Only 1 day after the European Commission approved CAR T-cell therapies, the National Institute for Health and Care Excellence deemed the treatment too expensive to justify on Britain's state-funded health service.
Chimeric antigen receptor (CAR) T-cell therapy axicabtagene ciloleucel, sold as Yescarta, was authorized earlier this week by the European Commission (EC) as a treatment for adult patients with relapsed or refractory diffuse large B-cell lymphoma (DLBCL) and primary mediastinal large B-cell lymphoma (PMBCL) after 2 or more lines of systemic therapy. This approval allows Yescarta to be available for use in the 28 countries of the European Union, Norway, Iceland, and Liechtenstein.
The Marketing Authorization Application (MAA) was approved based on data from the ZUMA-1 trial that investigated axicabtagene ciloleucel in adult patents with refractory aggressive non-Hodgkin lymphoma. In the single-arm trial that enrolled 101 participants, 72% of patients (n = 73) who received a single infusion of axicabtagene ciloleucel responded to therapy, with 51% ( n = 52) achieving a complete response.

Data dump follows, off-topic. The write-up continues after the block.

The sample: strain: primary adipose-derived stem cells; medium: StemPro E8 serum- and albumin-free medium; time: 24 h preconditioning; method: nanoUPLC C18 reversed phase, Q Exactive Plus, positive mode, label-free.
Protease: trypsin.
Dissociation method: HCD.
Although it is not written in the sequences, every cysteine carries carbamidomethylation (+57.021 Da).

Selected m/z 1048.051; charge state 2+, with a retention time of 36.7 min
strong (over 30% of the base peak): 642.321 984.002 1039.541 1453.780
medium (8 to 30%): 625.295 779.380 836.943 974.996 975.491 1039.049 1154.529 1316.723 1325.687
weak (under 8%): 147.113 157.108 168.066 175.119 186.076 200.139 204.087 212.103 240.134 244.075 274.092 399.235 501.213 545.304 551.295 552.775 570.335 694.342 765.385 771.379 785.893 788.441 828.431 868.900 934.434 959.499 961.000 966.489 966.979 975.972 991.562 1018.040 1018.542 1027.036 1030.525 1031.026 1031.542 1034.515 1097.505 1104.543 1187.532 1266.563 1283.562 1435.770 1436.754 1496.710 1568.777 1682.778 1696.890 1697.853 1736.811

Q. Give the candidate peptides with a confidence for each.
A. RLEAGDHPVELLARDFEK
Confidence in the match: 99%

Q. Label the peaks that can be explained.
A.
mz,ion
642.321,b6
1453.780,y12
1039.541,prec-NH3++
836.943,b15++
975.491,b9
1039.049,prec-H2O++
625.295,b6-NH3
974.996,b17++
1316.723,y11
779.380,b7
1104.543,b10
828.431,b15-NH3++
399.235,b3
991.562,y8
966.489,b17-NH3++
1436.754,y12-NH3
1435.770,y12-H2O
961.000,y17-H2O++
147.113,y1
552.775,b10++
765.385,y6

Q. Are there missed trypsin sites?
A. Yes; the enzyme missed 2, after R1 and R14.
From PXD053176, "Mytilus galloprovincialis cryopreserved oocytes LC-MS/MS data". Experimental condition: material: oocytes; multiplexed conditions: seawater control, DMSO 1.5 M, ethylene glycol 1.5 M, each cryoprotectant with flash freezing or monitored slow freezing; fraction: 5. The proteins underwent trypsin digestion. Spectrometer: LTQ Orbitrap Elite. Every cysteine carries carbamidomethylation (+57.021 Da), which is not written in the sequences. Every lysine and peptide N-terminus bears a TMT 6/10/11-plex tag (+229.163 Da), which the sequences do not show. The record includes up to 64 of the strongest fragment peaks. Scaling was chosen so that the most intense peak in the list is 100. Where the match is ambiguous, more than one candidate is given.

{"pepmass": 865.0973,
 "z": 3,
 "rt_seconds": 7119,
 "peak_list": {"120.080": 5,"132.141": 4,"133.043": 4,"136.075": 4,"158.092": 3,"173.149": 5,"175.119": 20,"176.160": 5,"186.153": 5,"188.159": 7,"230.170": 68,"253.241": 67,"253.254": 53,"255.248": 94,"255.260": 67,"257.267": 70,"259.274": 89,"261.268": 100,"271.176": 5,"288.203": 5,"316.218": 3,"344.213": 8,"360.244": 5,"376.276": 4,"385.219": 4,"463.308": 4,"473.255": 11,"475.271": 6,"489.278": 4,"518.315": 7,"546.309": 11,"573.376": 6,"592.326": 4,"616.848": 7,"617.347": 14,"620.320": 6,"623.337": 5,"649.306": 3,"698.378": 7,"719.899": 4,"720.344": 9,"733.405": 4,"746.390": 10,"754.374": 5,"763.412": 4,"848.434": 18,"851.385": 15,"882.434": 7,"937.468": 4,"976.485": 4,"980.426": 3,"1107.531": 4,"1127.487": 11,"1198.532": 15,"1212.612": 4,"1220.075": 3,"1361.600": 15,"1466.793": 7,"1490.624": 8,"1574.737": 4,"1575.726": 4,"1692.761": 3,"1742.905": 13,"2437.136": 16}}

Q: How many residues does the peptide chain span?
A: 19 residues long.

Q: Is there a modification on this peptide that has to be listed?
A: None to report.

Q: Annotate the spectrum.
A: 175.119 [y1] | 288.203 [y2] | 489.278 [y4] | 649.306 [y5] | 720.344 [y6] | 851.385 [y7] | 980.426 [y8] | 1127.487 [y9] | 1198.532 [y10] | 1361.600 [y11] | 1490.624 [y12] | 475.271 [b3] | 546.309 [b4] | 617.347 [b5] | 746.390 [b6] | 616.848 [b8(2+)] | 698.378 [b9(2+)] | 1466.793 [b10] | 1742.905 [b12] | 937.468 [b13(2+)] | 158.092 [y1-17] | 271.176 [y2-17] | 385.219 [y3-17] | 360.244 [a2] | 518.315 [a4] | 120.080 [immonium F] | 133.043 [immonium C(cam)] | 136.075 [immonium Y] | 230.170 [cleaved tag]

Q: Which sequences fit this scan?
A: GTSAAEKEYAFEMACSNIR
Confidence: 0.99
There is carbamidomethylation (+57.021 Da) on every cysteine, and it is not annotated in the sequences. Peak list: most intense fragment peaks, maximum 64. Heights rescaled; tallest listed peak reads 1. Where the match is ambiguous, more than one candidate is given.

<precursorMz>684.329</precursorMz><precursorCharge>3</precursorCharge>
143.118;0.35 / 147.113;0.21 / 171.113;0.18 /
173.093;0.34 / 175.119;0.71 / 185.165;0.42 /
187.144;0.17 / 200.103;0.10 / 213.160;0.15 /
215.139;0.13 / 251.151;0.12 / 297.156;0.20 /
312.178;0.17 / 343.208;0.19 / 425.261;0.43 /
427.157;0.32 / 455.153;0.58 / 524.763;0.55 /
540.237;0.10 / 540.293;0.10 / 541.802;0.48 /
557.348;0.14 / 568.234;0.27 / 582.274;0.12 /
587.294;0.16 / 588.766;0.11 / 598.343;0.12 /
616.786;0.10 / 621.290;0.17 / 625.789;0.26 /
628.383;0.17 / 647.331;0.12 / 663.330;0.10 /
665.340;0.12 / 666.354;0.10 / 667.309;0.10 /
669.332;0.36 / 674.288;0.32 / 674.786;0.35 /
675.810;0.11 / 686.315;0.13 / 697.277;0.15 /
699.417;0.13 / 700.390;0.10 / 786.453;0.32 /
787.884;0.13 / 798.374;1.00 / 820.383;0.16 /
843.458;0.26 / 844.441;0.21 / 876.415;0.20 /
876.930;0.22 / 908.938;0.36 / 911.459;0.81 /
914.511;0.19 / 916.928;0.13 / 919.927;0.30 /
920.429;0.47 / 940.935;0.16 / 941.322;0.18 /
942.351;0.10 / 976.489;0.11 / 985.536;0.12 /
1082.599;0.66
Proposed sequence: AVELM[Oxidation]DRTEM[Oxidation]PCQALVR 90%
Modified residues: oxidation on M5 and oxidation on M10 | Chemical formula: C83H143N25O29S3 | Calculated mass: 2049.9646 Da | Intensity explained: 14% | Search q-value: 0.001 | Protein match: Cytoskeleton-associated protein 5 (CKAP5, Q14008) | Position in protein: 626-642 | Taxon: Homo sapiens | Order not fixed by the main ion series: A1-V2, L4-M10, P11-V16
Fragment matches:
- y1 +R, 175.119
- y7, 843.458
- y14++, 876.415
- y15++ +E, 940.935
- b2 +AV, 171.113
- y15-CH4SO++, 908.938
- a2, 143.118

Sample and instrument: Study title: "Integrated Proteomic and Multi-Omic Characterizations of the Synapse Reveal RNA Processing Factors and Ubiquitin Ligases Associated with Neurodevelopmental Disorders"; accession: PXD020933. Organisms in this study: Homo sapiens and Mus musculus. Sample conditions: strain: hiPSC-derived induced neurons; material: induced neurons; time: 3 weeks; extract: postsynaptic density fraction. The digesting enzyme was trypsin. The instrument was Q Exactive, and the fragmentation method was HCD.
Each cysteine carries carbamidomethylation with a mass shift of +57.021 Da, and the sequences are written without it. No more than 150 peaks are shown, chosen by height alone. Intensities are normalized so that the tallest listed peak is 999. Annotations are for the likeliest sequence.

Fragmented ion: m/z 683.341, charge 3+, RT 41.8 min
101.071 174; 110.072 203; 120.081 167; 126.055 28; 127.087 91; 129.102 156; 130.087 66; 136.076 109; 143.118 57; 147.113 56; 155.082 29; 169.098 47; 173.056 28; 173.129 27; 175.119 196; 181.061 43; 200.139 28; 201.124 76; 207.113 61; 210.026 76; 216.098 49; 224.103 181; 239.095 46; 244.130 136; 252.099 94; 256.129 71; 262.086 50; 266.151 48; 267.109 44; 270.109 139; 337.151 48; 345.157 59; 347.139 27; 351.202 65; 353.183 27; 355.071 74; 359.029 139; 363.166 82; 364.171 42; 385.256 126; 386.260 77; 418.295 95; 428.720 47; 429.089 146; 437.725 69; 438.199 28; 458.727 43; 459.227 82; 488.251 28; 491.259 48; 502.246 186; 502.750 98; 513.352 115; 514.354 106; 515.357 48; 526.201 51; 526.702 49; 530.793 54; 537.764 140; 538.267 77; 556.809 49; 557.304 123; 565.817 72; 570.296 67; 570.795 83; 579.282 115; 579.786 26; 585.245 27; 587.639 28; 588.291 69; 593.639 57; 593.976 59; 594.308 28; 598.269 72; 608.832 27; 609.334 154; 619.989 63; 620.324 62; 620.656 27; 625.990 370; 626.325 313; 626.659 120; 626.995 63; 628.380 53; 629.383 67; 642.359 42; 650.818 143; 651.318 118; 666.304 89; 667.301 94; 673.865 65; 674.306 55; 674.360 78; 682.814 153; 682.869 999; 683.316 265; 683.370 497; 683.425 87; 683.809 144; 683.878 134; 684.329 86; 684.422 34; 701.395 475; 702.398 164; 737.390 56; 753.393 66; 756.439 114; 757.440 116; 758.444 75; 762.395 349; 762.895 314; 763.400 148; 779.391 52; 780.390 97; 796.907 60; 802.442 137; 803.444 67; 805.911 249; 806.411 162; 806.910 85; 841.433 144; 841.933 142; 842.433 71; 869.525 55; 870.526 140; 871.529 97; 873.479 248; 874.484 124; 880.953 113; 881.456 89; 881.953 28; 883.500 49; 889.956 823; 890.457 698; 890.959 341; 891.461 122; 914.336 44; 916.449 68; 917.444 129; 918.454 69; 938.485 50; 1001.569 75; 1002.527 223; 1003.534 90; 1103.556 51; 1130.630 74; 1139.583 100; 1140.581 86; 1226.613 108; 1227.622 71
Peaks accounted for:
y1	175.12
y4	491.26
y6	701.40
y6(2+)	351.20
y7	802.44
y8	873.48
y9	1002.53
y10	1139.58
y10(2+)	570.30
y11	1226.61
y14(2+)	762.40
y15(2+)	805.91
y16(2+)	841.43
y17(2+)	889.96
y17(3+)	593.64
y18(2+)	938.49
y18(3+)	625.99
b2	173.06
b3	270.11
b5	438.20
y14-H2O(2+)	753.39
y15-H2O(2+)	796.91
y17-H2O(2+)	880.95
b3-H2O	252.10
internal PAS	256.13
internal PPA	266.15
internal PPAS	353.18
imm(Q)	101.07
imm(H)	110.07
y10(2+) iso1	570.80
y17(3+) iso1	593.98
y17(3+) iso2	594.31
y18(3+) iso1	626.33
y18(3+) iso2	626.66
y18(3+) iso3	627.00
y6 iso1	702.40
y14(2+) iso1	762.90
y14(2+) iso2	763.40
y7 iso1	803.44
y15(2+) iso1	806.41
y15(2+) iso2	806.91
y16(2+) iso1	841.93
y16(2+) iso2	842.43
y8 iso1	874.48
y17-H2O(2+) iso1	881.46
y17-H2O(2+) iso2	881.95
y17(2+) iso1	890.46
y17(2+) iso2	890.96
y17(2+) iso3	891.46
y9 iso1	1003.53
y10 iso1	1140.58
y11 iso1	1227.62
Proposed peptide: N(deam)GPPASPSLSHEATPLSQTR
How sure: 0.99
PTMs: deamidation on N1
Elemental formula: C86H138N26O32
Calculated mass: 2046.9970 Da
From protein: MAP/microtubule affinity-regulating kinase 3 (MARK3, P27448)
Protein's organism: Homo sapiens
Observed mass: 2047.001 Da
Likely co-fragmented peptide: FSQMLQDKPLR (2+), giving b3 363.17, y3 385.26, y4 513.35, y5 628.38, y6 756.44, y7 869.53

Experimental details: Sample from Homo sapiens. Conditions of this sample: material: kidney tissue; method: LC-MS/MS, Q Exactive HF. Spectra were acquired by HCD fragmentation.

There are currently 2 CAR T-cell therapies available on the market, and although both treatments have many benefits, they come at a steep price. Yescarta carries a US price tag of $373,000, and tisagenlecleucel, (sold as Kymriah for the treatment of pediatric and adult B-cell acute lymphoblastic leukemia) comes at the hefty price of $475,000 for a one-time dose.
Just 1 day after the EC approved the treatments, the National Institute for Health and Care Excellence (NICE) deemed Yescarta too expensive to justify on Britain’s state-funded health service. While Yescarta was “an exciting innovation in very difficult to treat cancers, with a promise of a cure for some patients,” the price was too high for it to be considered cost-effective, said Meindert Boysen, director of the center for health technology evaluation at NICE. The United Kingdom list prices of the drugs have yet to be disclosed.
The developer of Yescarta, Kite Pharma, a subsidiary of Gilead, said in a statement that it was in “ongoing discussions with NICE to identify appropriate treatment comparators which can clarify how cell therapy may be made available to patients in the UK.” NICE’s evaluation of the cost-effectiveness of Kymriah is still ongoing.